Feb 06 Univ St. Thomas lab
Feb 20 Univ St. Thomas lab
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Nov 05 Univ St. Thomas lab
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Dec 17 Univ St. Thomas lab
Parking facilities are marked on this map, including notes on where to try to park on "football Saturdays" (home football games cause parking problems):
ResourcesThese resources might be useful to any data acquisition device subproject.
- Software Tools
- Quick-turn PCB companies
- Low Cost Electronics Suppliers
- National Instruments USB-6009 Data Acquisition Device User Guide and Specifications
- National Instruments USB-6210 Data Acquisition Device User Guide
- Miscellaneous LabView Programs
- Embedded Software Tools
- Potential XML Schema for uploading data from the device
- Mini SD Flash Memory Card Information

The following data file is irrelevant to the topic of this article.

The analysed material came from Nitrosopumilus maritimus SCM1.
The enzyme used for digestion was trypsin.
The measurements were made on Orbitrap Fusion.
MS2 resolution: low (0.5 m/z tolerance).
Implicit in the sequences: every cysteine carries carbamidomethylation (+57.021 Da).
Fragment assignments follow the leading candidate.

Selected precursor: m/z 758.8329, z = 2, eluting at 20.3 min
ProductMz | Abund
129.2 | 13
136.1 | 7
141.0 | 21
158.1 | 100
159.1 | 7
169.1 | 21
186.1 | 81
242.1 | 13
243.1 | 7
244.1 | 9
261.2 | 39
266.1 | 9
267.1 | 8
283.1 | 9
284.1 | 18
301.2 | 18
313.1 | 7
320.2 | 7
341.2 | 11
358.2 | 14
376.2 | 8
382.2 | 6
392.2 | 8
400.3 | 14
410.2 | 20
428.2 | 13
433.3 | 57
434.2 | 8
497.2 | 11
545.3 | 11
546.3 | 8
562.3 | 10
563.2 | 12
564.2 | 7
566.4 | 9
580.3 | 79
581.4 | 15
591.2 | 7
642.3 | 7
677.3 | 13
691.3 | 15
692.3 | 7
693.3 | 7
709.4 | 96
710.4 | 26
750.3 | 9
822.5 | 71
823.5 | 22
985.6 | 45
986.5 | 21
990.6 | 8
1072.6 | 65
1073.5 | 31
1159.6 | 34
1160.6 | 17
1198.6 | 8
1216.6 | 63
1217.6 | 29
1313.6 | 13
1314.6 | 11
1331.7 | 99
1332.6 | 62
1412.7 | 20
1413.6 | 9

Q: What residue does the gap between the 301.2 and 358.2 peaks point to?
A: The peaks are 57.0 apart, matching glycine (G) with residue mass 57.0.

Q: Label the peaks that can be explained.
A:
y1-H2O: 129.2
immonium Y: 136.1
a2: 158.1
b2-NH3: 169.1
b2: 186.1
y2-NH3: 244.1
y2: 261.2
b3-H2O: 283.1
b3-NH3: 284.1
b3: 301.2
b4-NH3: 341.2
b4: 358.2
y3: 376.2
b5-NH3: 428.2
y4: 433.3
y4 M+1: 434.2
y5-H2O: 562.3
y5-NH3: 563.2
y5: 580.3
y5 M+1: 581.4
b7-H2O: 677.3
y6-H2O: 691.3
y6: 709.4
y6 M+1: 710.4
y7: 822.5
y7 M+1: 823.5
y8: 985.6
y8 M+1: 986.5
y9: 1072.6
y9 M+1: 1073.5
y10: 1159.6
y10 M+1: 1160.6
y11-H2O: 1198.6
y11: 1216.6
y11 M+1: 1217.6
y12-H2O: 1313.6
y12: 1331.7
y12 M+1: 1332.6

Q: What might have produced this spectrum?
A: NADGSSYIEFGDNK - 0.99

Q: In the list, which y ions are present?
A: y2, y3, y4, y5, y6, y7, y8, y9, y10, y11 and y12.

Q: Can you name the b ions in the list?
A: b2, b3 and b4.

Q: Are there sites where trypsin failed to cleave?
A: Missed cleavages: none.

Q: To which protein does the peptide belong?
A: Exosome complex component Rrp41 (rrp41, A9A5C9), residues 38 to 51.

- Template for Project report
- Sample project report for a fictional project
- AAMI HE75 Human Factors Engineering standard information
- More AAMI HE75 Human Factors Engineering standard information
Data Acquisition Device Subproject Reports
Misc. Progress / Status reports from the lab20081014
(Most of our lab reports are not online, sorry)
Volunteers Are Needed
Would you like to work on any part of this project? Envision a prototype, propose a way to implement it, and send your suggestion to Larry. Or start out by just asking questions.
This page is maintained by Larry A. Beaty. It was last updated on 23 February 2016.
The author(s) provide this information as a public service, and agree to place any novel and useful inventions disclosed herein into the public domain. They are not aware that this material infringes on the patent, copyright, trademark or trade secret rights of others. However, there is a possibility that such infringement may exist without their knowledge. The user assumes all responsibility for determining if this information infringes on the intellectual property rights of others before applying it to products or services.
(C) 2008-2016 Larry A. Beaty. Copying and distribution of this page is permitted in any medium, provided this notice is preserved.